"But it's mostly anonymous," Medley said. "There's been no way to follow up." The Indy requested these emails, along with other correspondence regarding TMSA, but the documents were not provided by press time.
The charter schools office has consultants who monitor the institutions through site visits and reports such as financial audits, Medley said. With four employees, each worker has a case-load of about 25 schools, but the office could soon add two positions, Medley said. The staff member who works with TMSA was on medical leave and not available for an interview, but Medley said there's no evidence the allegations are true. DPI is not investigating any further claims, he said.
In the past two years, state legislatures and education agencies, as well as investigators with the U.S. departments of education and labor and the FBI, have been examining links among the more than 120 public schools in 25 states that appear to be linked to or inspired by Gülen. All have denied any connection to Gülen.
Largely, the suspicions are not that Gülen's supporters are using the public schools to proselytize Islam, but that they're using public tax dollars to fund unknown goals.
According to multiple national reports, including investigations by USA Today, The Philadelphia Inquirer and The New York Times, the federal probes are looking into several issues with the schools, including their use of international work visas and federal education dollars, and whether employees and companies that win contracts with the schools are tithing income back to the so-called Gülen movement.
Organized efforts to pool income from charter schools could mean billions of dollars every year, collectively, to institutions promoting Turkey and Gülen's brand of Islam in the U.S. and abroad.
Sharon Higgins, an Oakland, Calif., public school parent who has blogged extensively about her suspicions of Gülen schools in the U.S., says she's concerned that parents are selecting these schools without all the information.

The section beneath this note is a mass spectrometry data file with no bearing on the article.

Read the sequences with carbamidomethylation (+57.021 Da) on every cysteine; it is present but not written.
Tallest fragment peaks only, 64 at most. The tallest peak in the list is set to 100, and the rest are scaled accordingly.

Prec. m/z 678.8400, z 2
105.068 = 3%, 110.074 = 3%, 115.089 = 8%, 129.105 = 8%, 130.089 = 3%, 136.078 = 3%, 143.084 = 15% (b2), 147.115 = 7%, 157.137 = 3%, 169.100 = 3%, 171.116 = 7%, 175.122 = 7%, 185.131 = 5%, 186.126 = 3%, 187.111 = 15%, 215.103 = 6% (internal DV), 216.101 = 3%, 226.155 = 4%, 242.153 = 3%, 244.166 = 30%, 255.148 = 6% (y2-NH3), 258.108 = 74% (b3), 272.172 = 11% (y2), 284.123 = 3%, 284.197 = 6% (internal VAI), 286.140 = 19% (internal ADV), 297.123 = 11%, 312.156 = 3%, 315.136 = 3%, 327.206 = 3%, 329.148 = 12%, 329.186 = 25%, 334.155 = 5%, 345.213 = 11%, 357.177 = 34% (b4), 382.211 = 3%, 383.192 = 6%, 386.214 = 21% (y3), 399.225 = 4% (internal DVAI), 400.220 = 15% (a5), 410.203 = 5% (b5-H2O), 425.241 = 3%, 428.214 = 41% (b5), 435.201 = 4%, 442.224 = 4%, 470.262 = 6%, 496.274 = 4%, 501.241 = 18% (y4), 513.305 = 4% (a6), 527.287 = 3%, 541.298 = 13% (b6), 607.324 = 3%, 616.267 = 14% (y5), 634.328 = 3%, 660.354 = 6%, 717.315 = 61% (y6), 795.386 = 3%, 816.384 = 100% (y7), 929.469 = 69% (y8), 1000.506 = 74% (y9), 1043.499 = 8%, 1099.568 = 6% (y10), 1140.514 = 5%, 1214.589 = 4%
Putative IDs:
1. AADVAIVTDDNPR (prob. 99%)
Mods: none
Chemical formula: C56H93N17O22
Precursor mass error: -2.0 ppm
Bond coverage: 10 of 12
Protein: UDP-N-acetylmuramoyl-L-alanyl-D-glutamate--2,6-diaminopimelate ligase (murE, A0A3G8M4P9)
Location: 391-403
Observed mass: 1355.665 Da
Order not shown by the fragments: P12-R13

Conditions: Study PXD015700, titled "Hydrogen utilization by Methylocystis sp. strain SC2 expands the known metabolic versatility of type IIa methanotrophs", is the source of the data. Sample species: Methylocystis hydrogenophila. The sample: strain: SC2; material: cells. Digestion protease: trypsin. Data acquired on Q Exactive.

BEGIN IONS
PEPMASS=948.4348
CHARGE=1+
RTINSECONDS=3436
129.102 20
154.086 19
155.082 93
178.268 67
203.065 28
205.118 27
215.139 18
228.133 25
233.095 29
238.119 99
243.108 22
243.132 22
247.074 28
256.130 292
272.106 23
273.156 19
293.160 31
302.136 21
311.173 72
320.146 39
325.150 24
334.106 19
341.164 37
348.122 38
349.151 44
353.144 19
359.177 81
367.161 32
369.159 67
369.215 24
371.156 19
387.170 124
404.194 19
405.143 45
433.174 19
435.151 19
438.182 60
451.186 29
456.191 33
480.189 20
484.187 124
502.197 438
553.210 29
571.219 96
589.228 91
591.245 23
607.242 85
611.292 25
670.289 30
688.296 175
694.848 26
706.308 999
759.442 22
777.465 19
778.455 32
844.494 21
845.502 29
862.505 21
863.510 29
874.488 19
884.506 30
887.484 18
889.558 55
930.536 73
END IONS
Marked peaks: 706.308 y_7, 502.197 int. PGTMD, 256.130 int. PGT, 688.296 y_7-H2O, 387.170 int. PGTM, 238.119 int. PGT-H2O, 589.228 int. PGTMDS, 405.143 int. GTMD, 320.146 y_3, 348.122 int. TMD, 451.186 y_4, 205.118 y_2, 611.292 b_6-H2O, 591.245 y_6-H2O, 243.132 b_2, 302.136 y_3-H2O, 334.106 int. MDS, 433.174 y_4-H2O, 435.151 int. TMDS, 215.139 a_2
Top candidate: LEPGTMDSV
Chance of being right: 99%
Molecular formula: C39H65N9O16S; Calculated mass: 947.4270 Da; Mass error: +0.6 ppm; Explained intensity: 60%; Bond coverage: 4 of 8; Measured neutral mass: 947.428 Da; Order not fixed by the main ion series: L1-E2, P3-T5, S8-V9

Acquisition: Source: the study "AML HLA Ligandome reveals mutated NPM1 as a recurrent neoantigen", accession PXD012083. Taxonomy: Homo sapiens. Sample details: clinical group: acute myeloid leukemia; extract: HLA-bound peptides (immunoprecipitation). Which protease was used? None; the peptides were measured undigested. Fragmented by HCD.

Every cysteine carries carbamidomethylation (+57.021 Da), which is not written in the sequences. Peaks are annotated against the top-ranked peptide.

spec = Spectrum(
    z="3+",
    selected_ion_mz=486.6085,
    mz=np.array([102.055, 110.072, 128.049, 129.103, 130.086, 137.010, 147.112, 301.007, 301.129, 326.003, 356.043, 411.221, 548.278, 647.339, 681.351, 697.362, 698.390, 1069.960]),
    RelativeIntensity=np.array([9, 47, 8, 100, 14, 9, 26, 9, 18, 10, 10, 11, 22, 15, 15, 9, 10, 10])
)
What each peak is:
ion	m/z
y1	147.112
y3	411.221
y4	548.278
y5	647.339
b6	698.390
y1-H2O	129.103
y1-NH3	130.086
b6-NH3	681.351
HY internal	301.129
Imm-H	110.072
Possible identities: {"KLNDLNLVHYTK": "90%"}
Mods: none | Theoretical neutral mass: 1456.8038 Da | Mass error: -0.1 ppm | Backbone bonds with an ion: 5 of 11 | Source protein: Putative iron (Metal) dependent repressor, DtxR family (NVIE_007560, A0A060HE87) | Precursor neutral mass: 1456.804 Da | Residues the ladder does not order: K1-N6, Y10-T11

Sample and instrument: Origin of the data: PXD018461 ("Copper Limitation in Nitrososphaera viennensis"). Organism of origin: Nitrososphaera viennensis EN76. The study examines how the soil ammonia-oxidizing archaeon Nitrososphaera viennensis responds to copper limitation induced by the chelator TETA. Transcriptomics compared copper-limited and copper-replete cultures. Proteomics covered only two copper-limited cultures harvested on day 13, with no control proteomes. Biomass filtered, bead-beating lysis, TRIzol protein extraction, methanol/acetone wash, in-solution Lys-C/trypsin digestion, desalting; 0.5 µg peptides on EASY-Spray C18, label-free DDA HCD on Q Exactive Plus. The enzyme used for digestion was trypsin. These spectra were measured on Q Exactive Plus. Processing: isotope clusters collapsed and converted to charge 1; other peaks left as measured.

"This group is actively hiding and disguising its connections," she said. "Why are members of a religious group hiding their affiliation, and taking our tax dollars without revealing their motivations?"
According to a 2010 profile in Time magazine, Gülen, now 70, oversees a multi-billion dollar international network of businesses, including private schools in central Asia and Africa, and even a national newspaper in Turkey. A March 2011 article in The Philadelphia Inquirer, reported that when Gülen sought a green card to stay in the U.S., his attorney depicted Gülen as an influential figure in education in the U.S., pointing to a network of public charter schools as evidence. As early as 2006, a former U.S. consul general in Istanbul wrote to the U.S. Secretary of State about her "unease" at the large number of Turkish nationals applying for visas to teach in charter schools in the U.S., with "science" or "academy" in their names, according to memos recently released through WikiLeaks.
Gülen and his representatives now deny that the imam has any connection to U.S. public charter schools. They say Gülen may simply have inspired the schools' founders through some of his many speeches and essays, in which he often promotes public service through education.
"Being inspired by Gülen, or Martin Luther King Jr., or Gandhi is not a crime," Orak told the Indy. "It doesn't matter. What is important for parents is the dedication of the workers, what we do for the students."
Charter schools suspected of Gülen ties are cookie-cutter K–12 academies focused on math, science and engineering, founded by highly educated Turkish scientists and businessmen. Many of the founders have advanced degrees but often limited experience in education. In addition to being founded by Turkish nationals, the schools often spend thousands of dollars to sponsor H1B visas for international faculty and staff, mostly from Turkey.
TMSA fits the model. The board that founded the school in 2008 had five members, three from Turkey, according to their résumés. A fourth board member had a Turkish spouse, and was also the lone member of the board who had a background in education. The board now has seven members, the majority of them from Turkey, according to their résumés.